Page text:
Alex Ovechkin was among the first players to step onto the ice Wednesday morning. As the Washington Capitals’ practice began, he joked with teammates and took his usual spot — front and center — for Coach Bruce Boudreau’s chalk talks. There was no sign that a little more than 12 hours earlier, he was muttering curse words on the bench, angry that he wasn’t playing in the final minute of regulation against the Anaheim Ducks.
Ovechkin, Washington’s captain, highest-paid player and franchise cornerstone, was not among the six players Boudreau put on the ice with his team down one goal with 62 seconds remaining in Tuesday night’s contest. He didn’t play well up to that point and the coach’s move paid off in an eventual 5-4 overtime win. It was also a decision that Ovechkin said he understood, although he acknowledged he was angry at the time.
“Of course I want to be in that situation on the ice and you know it doesn’t matter who I said and what I said,” Ovechkin said of the apparent expletives television cameras caught him saying after learning he would be watching the end of regulation from the bench.
“It look funny on TV. And I don’t know, right now it’s big story,” he continued. “It’s just a little bit frustrating because I’m a leader on the team and I want to be on that kind of responsibility, but Bruce put Brooks [Laich’s] line and it worked. Of course, I understand.”
Boudreau said he didn’t hear Ovechkin’s reaction on the bench and that ultimately he didn’t care what was said. The coach stood by his decision — the hunch that wound up forcing overtime as Nicklas Backstrom scored the tying goal with 42 seconds left. Boudreau added that while he didn’t expect Ovechkin to be pleased about not playing, he also wasn’t surprised that the star left wing didn’t sulk afterward.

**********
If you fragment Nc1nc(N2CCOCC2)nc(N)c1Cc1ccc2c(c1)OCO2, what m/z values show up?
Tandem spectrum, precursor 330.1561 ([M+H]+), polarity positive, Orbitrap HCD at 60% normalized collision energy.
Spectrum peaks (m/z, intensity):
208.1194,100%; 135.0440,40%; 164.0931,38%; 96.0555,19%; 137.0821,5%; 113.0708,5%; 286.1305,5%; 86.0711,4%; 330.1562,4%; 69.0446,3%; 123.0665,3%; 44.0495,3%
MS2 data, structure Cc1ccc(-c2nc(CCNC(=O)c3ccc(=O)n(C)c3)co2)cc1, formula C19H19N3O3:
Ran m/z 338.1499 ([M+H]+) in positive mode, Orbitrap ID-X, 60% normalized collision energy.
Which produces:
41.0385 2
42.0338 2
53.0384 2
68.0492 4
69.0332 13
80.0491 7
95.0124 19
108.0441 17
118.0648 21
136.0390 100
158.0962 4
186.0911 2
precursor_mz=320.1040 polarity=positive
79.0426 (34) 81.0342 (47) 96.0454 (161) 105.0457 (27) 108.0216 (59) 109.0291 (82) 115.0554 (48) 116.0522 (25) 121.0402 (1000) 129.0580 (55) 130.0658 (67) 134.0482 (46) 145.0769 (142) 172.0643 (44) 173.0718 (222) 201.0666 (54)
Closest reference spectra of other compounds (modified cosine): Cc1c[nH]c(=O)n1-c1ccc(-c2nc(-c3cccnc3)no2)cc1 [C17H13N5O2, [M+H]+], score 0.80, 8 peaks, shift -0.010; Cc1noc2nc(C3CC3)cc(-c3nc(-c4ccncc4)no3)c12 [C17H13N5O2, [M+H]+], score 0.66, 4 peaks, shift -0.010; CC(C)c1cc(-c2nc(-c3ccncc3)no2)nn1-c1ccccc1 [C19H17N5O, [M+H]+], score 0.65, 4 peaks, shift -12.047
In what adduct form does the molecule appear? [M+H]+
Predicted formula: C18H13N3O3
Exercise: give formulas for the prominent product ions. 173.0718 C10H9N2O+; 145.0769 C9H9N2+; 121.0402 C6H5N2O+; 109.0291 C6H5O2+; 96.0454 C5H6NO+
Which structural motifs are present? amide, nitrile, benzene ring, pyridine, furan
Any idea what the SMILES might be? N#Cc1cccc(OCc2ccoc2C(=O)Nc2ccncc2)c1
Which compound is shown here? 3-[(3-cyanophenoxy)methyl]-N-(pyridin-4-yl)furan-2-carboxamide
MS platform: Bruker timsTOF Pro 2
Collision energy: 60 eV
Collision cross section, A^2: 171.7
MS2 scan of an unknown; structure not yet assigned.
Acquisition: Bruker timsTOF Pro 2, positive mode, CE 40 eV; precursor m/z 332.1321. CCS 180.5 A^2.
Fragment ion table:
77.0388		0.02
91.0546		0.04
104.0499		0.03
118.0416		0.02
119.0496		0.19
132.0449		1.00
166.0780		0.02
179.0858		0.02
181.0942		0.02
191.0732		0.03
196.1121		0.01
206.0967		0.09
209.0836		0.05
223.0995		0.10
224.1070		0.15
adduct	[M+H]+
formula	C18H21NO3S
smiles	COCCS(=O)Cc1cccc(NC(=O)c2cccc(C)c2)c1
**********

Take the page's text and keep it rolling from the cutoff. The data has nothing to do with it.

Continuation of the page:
“Alex understands and gets it,” Boudreau said. “He’s a great captain that way. He gets mad because he wants to play and he wants to compete.”
Since the offseason, Boudreau and General Manager George McPhee have emphasized accountability, from stringent conditioning benchmarks and tougher practices to rewarding players who work hard and perform well on a nightly basis.
Electing to not play Ovechkin late in a close game makes it clear to the entire team that the rules apply to everyone.
“I hope the message has gotten clear from July to now,” Boudreau said. “I’m hoping we don’t change that message. We’re going to try to stay strong with it. That’s what it is and that’s the only way that we’re going to be successful.”
The willingness to bench everyone — from top offensive talent to fourth-line grinders — is partially a reflection on the deeper lineup that the Capitals employ this season, but it’s also evidence of a culture change that the players readily accept.
It’s different than “probably every year [Boudreau’s] been coach here,” winger Mike Knuble said. “If you didn’t play certain guys a couple years ago, it was biting your nose off to spite your face a little bit, but now there are guys that can grind and get goals and do that.”
Knuble added that seeing Ovechkin’s demeanor Wednesday in practice didn’t go unnoticed, either.
“It’s just a good thing to see and he’s going to rebound the next day, maybe work a little harder in practice, get a bit of a message,” Knuble added. “Good to see it’s not carrying on, it’s just one game.”
Capitals notes: Mike Green is doubtful to return from a twisted right ankle Friday at Carolina after suffering an apparent setback with the injury when he skated no more than 10 minutes Wednesday. . . .
Troy Brouwer missed practice after suffering an apparent right shoulder injury late in the third period against Anaheim, but there is no structural damage to his shoulder and he should be able to play this weekend, according to a team source.